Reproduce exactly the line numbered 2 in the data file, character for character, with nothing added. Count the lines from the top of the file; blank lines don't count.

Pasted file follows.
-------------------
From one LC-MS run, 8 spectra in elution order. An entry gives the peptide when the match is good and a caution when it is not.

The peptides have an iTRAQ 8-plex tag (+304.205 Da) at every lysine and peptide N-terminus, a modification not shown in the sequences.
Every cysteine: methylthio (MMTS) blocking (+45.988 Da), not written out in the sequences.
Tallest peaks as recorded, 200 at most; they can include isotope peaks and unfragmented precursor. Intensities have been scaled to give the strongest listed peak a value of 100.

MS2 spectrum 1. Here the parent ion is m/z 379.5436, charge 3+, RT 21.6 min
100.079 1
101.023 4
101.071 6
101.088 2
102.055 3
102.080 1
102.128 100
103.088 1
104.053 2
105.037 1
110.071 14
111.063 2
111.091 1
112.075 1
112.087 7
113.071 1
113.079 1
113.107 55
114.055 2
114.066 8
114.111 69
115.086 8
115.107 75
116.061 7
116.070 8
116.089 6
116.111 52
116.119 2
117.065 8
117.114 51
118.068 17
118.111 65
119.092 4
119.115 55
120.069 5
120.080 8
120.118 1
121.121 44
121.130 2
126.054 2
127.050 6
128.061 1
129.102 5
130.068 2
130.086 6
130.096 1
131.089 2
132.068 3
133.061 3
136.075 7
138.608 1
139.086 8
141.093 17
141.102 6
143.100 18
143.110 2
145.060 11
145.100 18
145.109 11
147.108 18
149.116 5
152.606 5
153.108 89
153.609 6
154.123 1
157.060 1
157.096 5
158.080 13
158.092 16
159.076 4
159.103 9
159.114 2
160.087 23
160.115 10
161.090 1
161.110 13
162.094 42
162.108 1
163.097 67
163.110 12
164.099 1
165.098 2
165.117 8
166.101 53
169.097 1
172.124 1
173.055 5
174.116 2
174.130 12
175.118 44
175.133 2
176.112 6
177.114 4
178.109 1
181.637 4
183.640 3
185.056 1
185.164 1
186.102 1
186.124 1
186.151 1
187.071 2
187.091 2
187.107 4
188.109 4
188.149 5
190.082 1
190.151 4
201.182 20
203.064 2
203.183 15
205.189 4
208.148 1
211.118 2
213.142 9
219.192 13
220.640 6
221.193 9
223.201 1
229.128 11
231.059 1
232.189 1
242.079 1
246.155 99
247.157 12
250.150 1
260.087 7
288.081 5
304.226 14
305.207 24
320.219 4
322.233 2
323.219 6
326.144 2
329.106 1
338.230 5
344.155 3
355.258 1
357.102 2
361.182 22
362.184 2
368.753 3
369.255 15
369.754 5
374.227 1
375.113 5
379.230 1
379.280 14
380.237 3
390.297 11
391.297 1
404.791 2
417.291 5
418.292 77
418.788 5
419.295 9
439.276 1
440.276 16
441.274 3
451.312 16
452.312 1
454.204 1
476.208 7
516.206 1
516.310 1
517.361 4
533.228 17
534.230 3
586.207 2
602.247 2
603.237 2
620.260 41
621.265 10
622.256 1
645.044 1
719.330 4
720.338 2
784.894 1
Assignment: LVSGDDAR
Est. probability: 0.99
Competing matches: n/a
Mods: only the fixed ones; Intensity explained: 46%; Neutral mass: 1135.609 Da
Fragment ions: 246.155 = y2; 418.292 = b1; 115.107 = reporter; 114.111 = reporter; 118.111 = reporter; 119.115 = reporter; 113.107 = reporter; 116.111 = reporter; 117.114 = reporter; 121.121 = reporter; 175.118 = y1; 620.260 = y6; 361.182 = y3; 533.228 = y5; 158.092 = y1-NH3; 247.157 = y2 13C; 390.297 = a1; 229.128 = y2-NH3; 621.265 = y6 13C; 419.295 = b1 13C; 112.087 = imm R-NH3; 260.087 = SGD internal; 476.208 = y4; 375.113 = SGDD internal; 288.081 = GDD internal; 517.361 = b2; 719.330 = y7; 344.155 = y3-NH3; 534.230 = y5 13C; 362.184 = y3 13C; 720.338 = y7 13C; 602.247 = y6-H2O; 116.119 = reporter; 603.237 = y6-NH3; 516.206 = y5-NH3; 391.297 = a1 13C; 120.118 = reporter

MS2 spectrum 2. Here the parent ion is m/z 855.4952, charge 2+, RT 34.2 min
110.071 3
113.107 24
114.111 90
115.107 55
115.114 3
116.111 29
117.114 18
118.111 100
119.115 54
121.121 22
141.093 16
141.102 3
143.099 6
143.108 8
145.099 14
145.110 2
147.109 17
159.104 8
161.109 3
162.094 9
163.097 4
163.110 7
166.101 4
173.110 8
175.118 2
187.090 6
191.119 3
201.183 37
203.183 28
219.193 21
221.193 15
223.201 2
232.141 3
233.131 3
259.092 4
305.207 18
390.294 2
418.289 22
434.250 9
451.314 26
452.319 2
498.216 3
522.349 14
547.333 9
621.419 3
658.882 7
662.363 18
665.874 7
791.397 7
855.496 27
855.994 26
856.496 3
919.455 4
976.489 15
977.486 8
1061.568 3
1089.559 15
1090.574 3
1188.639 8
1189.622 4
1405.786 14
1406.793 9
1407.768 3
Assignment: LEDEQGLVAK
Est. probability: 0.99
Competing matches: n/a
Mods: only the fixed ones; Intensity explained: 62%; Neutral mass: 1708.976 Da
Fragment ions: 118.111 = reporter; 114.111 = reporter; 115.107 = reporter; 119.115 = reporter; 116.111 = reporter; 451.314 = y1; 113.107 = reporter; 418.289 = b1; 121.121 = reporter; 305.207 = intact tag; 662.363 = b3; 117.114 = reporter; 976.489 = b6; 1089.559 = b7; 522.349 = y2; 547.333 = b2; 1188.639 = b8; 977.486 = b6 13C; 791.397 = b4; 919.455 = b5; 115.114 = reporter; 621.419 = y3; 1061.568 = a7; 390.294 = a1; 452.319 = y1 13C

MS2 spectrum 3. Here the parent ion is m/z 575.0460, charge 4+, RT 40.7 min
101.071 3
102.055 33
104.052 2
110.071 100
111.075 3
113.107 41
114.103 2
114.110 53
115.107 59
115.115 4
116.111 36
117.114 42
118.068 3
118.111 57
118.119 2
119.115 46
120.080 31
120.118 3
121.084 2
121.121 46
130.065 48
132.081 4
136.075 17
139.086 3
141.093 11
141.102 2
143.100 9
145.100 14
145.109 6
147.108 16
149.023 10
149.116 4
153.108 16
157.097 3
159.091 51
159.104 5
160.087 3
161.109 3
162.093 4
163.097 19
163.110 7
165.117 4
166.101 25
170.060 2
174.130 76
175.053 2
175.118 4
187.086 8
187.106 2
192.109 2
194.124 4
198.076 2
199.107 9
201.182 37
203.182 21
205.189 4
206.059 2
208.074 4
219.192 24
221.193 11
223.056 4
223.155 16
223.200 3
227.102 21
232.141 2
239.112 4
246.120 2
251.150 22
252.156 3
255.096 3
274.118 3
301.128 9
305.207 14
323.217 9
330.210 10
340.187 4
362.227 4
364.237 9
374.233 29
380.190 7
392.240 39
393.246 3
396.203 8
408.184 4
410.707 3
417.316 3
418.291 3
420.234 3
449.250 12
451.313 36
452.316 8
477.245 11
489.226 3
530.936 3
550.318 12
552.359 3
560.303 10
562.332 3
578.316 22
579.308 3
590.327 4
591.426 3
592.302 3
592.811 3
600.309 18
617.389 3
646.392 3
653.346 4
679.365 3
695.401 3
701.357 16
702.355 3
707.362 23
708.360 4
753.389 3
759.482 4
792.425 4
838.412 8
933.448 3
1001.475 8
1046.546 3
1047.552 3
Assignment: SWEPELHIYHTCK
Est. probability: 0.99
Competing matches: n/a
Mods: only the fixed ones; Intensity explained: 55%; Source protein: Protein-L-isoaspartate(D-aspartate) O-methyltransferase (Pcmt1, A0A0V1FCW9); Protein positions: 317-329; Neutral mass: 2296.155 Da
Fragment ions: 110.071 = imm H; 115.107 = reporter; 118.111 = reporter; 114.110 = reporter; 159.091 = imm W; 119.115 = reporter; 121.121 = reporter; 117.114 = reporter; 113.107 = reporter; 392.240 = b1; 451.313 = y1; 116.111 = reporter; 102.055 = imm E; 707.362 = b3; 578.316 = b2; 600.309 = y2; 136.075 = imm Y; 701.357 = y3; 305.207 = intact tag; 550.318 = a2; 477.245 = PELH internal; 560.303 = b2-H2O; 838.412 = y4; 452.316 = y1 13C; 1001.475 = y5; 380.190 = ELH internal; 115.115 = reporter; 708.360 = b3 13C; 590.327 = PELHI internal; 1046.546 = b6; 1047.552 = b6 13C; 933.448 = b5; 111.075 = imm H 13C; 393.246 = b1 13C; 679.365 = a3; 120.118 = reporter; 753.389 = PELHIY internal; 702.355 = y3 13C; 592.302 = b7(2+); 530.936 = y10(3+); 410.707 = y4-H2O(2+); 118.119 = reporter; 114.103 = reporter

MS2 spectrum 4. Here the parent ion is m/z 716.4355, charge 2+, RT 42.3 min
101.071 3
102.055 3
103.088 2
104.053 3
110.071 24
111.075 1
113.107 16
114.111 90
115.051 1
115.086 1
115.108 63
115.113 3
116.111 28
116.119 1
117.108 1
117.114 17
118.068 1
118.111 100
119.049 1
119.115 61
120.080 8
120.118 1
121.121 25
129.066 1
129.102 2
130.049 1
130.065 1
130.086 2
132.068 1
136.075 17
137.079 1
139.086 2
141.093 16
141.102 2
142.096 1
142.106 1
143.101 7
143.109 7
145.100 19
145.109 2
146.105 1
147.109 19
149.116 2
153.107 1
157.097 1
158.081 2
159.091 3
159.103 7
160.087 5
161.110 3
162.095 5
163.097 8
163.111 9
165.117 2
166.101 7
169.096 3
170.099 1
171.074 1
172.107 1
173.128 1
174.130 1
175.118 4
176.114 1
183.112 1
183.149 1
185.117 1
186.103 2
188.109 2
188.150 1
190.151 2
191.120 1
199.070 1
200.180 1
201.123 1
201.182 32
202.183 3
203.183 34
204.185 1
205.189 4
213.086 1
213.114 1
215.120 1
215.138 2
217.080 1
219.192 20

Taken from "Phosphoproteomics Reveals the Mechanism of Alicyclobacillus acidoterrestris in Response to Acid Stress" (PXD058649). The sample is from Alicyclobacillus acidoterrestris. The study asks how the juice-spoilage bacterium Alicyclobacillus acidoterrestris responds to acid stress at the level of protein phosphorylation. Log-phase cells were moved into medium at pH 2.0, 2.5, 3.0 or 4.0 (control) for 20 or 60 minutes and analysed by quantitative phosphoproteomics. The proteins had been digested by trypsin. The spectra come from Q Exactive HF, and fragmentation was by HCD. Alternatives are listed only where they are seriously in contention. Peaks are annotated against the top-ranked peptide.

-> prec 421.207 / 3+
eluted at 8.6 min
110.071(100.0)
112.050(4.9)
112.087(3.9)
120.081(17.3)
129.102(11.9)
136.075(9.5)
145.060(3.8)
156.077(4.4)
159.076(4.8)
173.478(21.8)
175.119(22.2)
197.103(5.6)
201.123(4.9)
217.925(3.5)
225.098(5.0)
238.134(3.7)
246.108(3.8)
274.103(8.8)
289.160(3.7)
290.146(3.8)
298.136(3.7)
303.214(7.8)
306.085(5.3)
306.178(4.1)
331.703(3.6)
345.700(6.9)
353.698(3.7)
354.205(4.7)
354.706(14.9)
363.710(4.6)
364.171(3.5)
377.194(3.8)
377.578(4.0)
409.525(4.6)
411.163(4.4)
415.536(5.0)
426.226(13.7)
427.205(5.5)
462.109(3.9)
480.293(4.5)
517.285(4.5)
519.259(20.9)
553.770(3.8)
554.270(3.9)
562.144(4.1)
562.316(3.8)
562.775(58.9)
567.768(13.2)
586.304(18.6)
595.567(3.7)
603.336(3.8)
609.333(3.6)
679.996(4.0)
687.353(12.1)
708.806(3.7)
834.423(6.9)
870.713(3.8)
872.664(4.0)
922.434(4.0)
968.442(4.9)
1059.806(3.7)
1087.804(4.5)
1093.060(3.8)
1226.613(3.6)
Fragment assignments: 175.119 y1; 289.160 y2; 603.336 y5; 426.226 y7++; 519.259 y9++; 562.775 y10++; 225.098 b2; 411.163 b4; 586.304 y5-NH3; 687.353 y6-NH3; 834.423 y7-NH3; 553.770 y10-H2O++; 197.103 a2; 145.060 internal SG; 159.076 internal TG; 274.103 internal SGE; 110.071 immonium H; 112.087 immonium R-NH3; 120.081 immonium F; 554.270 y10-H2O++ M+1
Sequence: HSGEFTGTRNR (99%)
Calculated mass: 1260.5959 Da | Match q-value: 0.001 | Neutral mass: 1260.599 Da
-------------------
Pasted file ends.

The peptides have an iTRAQ 8-plex tag (+304.205 Da) at every lysine and peptide N-terminus, a modification not shown in the sequences.